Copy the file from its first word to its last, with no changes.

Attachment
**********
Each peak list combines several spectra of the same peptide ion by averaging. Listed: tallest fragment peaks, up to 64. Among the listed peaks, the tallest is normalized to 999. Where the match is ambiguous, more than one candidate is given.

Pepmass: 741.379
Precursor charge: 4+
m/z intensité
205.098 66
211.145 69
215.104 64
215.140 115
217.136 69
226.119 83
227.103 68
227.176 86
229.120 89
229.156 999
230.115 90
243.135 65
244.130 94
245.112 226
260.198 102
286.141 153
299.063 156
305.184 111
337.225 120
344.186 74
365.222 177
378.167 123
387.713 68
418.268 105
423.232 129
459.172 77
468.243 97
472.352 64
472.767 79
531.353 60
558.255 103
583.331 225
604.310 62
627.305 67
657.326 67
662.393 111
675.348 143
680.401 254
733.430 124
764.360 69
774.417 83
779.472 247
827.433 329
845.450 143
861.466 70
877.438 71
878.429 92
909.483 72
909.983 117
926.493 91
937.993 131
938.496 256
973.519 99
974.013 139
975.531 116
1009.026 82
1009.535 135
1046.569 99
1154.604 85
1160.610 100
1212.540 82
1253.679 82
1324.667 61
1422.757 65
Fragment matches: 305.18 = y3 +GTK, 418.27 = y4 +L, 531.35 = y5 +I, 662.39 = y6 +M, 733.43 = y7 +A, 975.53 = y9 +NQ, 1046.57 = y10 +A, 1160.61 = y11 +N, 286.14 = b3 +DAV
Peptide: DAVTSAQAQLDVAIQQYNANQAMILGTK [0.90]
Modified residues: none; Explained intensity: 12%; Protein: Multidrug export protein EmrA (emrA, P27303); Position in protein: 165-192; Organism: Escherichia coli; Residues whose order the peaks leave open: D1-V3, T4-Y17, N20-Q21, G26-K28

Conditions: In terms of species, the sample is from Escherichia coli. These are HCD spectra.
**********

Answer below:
Each peak list combines several spectra of the same peptide ion by averaging. Listed: tallest fragment peaks, up to 64. Among the listed peaks, the tallest is normalized to 999. Where the match is ambiguous, more than one candidate is given.

Pepmass: 741.379
Precursor charge: 4+
m/z intensité
205.098 66
211.145 69
215.104 64
215.140 115
217.136 69
226.119 83
227.103 68
227.176 86
229.120 89
229.156 999
230.115 90
243.135 65
244.130 94
245.112 226
260.198 102
286.141 153
299.063 156
305.184 111
337.225 120
344.186 74
365.222 177
378.167 123
387.713 68
418.268 105
423.232 129
459.172 77
468.243 97
472.352 64
472.767 79
531.353 60
558.255 103
583.331 225
604.310 62
627.305 67
657.326 67
662.393 111
675.348 143
680.401 254
733.430 124
764.360 69
774.417 83
779.472 247
827.433 329
845.450 143
861.466 70
877.438 71
878.429 92
909.483 72
909.983 117
926.493 91
937.993 131
938.496 256
973.519 99
974.013 139
975.531 116
1009.026 82
1009.535 135
1046.569 99
1154.604 85
1160.610 100
1212.540 82
1253.679 82
1324.667 61
1422.757 65
Fragment matches: 305.18 = y3 +GTK, 418.27 = y4 +L, 531.35 = y5 +I, 662.39 = y6 +M, 733.43 = y7 +A, 975.53 = y9 +NQ, 1046.57 = y10 +A, 1160.61 = y11 +N, 286.14 = b3 +DAV
Peptide: DAVTSAQAQLDVAIQQYNANQAMILGTK [0.90]
Modified residues: none; Explained intensity: 12%; Protein: Multidrug export protein EmrA (emrA, P27303); Position in protein: 165-192; Organism: Escherichia coli; Residues whose order the peaks leave open: D1-V3, T4-Y17, N20-Q21, G26-K28

Conditions: In terms of species, the sample is from Escherichia coli. These are HCD spectra.